HL Deb 21 October 1969 vol 304 cc1619-21

[No. 12]

After Clause 21, insert the following new clause—

Interest on damages

"In section 3 of the Law Reform (Miscellaneous Provisions) Act 1934 (power of courts of record to award interests on debts and damages), after subsection 1) there shall be inserted the following subsections:— '(1A) Where in any such proceedings as are mentioned in subsection (1) of this section judgment is given for a sum which (apart from interest on damages) exceeds £200 and represents or includes damages in respect of personal injuries to the plaintiff or any other person, or in respect of a person's death then (without prejudice to the exercise of the power conferred by that subsection in relation to any part of that sum which does not represent such damages) the court shall exercise that power so as to include in that sum interest on those damages or on such part of them as the court considers appropriate, unless the court is satisfied that there are special reasons why No interest should be given in respect of those damages. (1B) Any order under this section may provide for interest to be calculated at different rates in respect of different parts of the period for which interest is given, whether that period is the whole or part of the period mentioned in subsection (I) of this section. (1C) For the avoidance of doubt it is hereby declared that in determining, for the purposes of any enactment contained in the County Courts Act 1959, whether an amount exceeds, or is less than, a sum specified in that enactment, no account shall be taken of any power exercisable by virtue of this section or of any order made in the exercise of such a power. (ID) In this section "personal injuries" includes any disease and any impairment of a person's physical or mental condition, and any reference to the County Courts Act 1959 is a reference to that Act as (whether by virtue of the Administration of Justice Act 1969 or otherwise) that Act has effect for the time being'.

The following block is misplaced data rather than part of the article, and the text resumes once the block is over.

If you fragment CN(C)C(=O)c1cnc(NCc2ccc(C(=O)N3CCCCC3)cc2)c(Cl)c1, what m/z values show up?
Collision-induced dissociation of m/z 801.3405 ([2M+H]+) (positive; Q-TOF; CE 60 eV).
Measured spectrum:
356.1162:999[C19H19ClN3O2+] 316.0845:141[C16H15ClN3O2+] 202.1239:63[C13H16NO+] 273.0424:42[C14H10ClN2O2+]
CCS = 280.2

My Lords, I beg to move that this House doth agree with the Commons in their Amendment No. 12, and with this I should like to discuss Amendments Nos. 17 and 27. This is the new clause dealing with interest on damages. There was not time to deal with this subject and to move such a Clause in this House, but it was one of the recommendations of Lord Justice Winn's Committee. There is existing power in judges to award interest on damages, but they do not in fact usually do so. This clause provides that a judge should do so for such interest rates, and so on, as he thinks fit, unless the defendant satisfies him that there is some reason why he should not.

A good deal of the thinking of Lord Justice Winn's Committee lay in the direction of pushing (if I may put it in that form) plaintiffs and defendants to get on with cases. What the court is doing in, for example, a personal injury action when it awards damages is to award a sum which will put the plaintiffs, so far as one can, in the same position as they would have been in if the accident had not happened. Really the sum is, in a sense, due as soon as the accident, owing to the defendant's negligence, happens, and of course it does not assist plaintiffs if they are kept out of this money for a long time. On the other hand, it may assist defendants. It is not only plaintiffs who do not get on with actions. Defendants, usually an insurance company, may feel that if they manage to keep the plaintiff out of his money for some time he may be prepared to accept a smaller sum in order to get it soon. It may be that the plaintiff has had to borrow money meanwhile to keep going. While he has been doing that, the insurance company have been able to invest the money and earn interest on it. It was, in substance, for these reasons that Lord Justice Winn's Committee accordingly recommend this clause. The other two Amendments to which I have referred are No. 17, which merely binds the Crown, and No. 27, which merely extends the Long Title in order to enable this new clause to be included. My Lords, I beg to move.

Moved, That this House doth agree with the Commons in their Amendment No. 12—(The Lord Chancellor.)

On Question, Motion agreed to.